When Going Green Made People Feel Green: The Eco Dry Toilets That Stunk.

Waterless Eco-Toilet from SEI (http://www.flickr.com/photos/gtzecosan/)Jubbling has had a little eco-reflux lately. That’s why stories like the one about the Daxing Ecological Community stand out. It was built in the mid-2000’s and one of the featured ideas implemented in this drought plagued community was a waterless eco-toilet designed by the Stockholm Environment Institute (SEI).

The way the eco-toilet worked was targeted weewee would go down one drain and the solid stuff would be caught, saw-dusted and flipped down another drain into a holding tank in the basement. The tank would be emptied 2 or 3 times per month and the collected poo-business could be turned into fertilizer. In theory, the waterless eco-toilet sounded like a great idea.

But the problems with the toilets were almost immediate. Residents were overwhelmed with an ammonia smell that their bathroom fans couldn’t expel fast enough. And the smell from the unsealed poo-poo holding tanks in the basement raised the stink level to a point that some refused to eat in their apartments – they ate meals on their balcony. 15% of the households also reported gynecological problems stemming from the dispersal of sawdust.

SEI sent in experts who called the builders “irresponsible” and sealed the holding tanks and made improvements to the fans. But these were temporary fixes and the residents were still not happy until flushing toilets were installed in 2009.

Rarely would I be asked or able to offer my expert opinion on any topic but I could’ve helped the Daxing Ecological Community on this one. In 1976, my family stayed at an eco mini-community in the countryside of Japan. It was designed around sustainability and one of its flagship ideas was waterless toilets that used natural gas to incinerate solids. The smell of fried dookie wafted through our cabin and it’s an odor you smell once and never forget. For us kids, crap-cooking was at first kind of neat. But by day three, the novelty had worn off and we were all anxious to get out of there.

So idea people, please don’t mess with the toilet much. There are so many other ways to reduce water use – eco’ing up the toilet should probably be last on the list. [Guardian]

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Comments

  1. GreenEngineer says

    A big reason to do water conservation at the toilet is not to save fresh water but to reduce the sewage processing impact and recover nutrients. We humans dump enough nitrogen every year to largely replace the N2 fertilizers used in agriculture, so this is not a small resource stream.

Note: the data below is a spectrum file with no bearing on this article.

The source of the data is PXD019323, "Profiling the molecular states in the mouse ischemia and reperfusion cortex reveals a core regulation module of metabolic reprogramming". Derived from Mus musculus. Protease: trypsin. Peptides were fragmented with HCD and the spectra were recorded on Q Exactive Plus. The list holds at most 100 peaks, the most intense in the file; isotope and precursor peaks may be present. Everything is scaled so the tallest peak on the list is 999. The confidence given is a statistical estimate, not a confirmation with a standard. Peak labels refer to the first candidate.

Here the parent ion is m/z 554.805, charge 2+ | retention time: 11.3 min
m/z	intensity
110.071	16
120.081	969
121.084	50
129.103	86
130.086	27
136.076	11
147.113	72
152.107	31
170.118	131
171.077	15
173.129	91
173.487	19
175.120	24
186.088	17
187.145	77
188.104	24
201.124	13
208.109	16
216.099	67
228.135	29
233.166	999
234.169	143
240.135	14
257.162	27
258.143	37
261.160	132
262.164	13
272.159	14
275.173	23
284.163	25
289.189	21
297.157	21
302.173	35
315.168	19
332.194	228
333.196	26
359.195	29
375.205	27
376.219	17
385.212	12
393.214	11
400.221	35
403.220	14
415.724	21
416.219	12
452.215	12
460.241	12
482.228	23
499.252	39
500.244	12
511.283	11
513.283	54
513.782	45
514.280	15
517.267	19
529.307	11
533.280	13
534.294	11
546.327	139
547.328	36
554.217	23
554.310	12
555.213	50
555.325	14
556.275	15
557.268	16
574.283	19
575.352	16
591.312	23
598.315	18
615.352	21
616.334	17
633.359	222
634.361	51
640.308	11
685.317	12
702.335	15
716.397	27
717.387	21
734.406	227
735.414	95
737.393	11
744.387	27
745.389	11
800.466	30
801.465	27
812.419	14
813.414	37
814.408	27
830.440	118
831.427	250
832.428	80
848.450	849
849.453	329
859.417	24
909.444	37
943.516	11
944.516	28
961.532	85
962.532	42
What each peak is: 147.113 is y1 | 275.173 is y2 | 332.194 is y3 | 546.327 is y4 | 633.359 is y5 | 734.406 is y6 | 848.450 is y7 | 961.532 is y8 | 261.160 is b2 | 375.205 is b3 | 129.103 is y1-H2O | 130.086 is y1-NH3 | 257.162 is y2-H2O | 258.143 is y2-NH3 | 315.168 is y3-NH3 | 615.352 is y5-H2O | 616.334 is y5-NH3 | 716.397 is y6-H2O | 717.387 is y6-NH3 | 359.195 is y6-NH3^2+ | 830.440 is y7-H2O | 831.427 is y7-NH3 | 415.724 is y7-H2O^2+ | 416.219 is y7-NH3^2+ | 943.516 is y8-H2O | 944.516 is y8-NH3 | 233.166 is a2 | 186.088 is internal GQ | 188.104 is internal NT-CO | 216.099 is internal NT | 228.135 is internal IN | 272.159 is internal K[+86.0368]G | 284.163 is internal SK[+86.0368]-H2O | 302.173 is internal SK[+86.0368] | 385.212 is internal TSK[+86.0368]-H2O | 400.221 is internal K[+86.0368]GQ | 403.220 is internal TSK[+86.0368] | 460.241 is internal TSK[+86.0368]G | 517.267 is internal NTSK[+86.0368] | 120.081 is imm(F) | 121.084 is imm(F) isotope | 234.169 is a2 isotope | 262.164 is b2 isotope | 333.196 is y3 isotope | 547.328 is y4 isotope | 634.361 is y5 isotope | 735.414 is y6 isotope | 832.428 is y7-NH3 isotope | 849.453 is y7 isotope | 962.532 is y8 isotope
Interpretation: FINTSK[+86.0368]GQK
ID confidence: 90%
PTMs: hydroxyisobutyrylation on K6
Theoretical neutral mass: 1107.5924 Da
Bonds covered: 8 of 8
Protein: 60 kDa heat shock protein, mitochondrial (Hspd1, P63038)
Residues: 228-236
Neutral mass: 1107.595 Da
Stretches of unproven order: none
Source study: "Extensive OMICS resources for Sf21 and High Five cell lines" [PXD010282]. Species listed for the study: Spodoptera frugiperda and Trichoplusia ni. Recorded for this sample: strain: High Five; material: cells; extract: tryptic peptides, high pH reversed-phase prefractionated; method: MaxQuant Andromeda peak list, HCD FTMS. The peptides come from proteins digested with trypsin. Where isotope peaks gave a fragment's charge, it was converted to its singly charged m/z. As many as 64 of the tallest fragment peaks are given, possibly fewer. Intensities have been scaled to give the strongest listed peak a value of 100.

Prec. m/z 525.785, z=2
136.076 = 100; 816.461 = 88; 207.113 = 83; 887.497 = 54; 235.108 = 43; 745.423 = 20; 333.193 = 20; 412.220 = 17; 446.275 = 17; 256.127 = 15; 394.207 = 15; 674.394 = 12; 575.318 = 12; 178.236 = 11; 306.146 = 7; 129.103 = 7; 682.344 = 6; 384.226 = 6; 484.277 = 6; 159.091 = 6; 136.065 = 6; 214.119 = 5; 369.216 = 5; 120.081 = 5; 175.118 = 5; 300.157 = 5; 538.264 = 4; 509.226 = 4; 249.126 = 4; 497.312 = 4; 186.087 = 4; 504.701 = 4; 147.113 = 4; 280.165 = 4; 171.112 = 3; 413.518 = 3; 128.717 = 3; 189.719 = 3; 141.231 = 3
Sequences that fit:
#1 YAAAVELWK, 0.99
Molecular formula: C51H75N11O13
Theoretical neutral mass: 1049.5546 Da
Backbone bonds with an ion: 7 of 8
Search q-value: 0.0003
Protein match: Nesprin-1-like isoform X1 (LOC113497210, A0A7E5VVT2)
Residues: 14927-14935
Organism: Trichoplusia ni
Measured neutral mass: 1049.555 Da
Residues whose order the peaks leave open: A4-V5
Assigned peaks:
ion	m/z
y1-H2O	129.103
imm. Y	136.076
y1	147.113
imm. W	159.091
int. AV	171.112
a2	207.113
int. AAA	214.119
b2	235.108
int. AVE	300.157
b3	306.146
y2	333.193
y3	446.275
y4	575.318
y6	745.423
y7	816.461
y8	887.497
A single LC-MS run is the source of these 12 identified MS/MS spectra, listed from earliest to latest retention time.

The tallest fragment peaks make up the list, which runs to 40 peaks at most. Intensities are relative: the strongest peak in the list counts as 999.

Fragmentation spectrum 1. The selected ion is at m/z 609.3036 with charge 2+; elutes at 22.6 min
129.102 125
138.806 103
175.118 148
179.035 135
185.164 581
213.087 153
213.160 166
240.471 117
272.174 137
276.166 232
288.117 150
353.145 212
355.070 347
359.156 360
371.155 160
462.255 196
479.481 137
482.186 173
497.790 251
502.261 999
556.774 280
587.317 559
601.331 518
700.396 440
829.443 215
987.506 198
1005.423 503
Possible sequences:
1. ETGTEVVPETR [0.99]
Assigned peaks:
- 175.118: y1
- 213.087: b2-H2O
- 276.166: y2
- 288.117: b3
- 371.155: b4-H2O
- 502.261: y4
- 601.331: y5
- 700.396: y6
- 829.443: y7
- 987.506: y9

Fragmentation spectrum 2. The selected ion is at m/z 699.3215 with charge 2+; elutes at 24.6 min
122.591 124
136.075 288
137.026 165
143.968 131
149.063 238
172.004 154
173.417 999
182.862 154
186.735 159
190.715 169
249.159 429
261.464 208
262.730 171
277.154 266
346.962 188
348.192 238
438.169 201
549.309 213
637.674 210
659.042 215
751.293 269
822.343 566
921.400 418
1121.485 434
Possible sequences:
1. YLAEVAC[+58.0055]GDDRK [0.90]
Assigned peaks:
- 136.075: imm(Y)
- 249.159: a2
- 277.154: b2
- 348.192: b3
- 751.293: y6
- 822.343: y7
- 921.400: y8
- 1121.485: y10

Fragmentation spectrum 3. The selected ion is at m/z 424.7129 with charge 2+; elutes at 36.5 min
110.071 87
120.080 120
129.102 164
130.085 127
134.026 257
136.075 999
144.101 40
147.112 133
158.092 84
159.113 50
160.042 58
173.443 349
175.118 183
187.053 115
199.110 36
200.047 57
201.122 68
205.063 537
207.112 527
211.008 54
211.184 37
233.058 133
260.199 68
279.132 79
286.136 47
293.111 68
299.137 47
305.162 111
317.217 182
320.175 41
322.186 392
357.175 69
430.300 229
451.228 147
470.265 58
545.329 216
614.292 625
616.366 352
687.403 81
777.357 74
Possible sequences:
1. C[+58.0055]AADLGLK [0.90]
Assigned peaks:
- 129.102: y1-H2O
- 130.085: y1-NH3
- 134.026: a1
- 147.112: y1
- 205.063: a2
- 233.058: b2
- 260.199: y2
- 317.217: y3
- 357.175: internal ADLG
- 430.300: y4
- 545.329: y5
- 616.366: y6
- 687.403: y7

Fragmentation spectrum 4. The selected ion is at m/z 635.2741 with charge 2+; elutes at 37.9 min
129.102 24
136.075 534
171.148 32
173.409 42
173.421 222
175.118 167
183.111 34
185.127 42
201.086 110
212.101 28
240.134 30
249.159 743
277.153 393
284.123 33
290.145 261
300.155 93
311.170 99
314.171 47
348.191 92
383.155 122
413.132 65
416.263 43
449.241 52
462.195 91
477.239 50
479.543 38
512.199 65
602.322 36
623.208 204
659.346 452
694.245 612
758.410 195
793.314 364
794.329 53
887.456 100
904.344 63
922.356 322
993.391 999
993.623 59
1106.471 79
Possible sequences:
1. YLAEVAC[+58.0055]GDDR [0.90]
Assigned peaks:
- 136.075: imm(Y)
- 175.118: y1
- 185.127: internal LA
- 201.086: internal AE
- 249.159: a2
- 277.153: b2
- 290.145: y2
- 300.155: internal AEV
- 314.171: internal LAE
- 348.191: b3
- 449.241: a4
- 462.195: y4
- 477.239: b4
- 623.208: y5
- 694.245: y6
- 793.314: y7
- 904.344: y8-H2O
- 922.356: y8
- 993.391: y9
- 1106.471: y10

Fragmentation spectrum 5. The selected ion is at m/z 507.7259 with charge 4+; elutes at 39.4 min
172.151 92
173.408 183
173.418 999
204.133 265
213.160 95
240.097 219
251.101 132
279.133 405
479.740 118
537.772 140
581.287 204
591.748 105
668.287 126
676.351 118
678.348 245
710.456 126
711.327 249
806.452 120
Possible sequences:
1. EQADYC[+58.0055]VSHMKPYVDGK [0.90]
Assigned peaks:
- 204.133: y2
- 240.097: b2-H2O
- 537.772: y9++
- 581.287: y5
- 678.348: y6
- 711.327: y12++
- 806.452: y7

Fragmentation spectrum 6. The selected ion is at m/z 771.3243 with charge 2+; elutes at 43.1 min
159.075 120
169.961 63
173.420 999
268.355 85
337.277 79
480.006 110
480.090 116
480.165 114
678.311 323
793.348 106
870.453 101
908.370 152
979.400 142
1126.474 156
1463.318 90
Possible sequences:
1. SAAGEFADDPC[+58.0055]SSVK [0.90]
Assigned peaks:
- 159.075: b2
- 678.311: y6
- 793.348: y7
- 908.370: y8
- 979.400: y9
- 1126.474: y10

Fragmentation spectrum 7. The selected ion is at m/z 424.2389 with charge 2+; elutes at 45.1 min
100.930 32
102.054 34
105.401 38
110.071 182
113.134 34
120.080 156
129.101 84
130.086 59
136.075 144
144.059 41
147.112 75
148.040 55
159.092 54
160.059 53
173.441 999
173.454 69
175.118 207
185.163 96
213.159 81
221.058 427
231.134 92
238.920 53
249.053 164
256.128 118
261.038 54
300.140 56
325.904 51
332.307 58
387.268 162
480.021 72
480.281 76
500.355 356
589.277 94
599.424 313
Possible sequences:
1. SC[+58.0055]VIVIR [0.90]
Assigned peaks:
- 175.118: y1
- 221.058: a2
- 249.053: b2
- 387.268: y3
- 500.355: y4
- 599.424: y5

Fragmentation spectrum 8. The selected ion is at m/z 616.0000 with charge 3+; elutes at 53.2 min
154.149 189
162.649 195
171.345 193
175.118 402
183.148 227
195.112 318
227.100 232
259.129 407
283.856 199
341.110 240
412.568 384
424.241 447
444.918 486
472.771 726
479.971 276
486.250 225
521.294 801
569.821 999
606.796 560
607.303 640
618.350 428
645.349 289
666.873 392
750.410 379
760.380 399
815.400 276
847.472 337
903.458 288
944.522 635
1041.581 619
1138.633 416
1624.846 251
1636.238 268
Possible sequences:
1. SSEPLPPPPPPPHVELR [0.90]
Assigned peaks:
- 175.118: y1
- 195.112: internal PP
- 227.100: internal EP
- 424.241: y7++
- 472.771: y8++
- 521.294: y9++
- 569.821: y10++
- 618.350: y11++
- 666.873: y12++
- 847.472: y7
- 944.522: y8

Note that toilet’s are the biggest indoor water use, so they are a prime target for conservation. On the other hand, domestic water use is a small fraction of total water use – the vast majority of it goes to agriculture. So the total water savings available is relatively small compared, but does this mean we should simply abandon efforts at domestic water conservation? Or are you simply saying we should avoid efforts that inconvenience people and force them to deal with the fact that their sh!t stinks?

  2. Thanks for the legitimate reply. We normally just get the spam.

    If you read through the site, you’ll see that Jubbling is all about being inconvenienced. We think it’s the root of every solution. But in this case, the waterless toilet created more problems than it solved and it just ended up being replaced with the standard flushing toilet. Double consumption.

    Domestic water conservation is important and we can all cut back on the flushing, bathing, watering the lawn and letting the tap run. I just don’t think going extreme with a waterless toilet is a good move. Given a choice – would you put one of these waterless toilets in your house or would you cut back on bathing to keep a flushable toilet?

    For future replies, go ahead and spell the word “shit.” We’re ok with swearing.

  3. GreenEngineer says

    If I’m building new or making modifications to the level of swapping out my flushable toilet for a dry one, I would first divert my shower and lav sink water to greywater, and I would install a competent dry toilet – they do exist, even if this example failed. At that point, if I was on a well, I’d be nearly closed-loop (dishwater aside, which is near-blackwater and not appropriate greywater system)

    Water conservation is usually treated with the same mindset used for energy conservation, which is to say reduce, reduce. That’s not necessarily appropriate for water which, unlike energy, is a regenerable resource. Dealing with water sensibly is really about ecological management of the resource.

    Note that I’m not opposed to flush toilets in theory. A urban sensible water management infrastructure would first of all separate blackwater and greywater, and treat them differently. Most likely greywater would be treated/disposed on a neighborhood scale, while blackwater (which requires far more infrastructure to deal with) would be handled on a regional basis (more like current water treatment plants) ideally at a location that allowed the recovered nutrients to be salvaged. In this context, water conveyance of the waste is probably a good option. The dry toilet is largely an individual response to a completely insane system for handling waste water.

  4. Thanks B. Not sure about grey water toilets yet but I do like the idea of using rain barrel water for flushing. Hope it becomes easier and more economical.

    Great story on sightline blog.

    http://daily.sightline.org/2012/04/12/the-rain-barrel-connection/

  5. Fried dookie. Now that was funny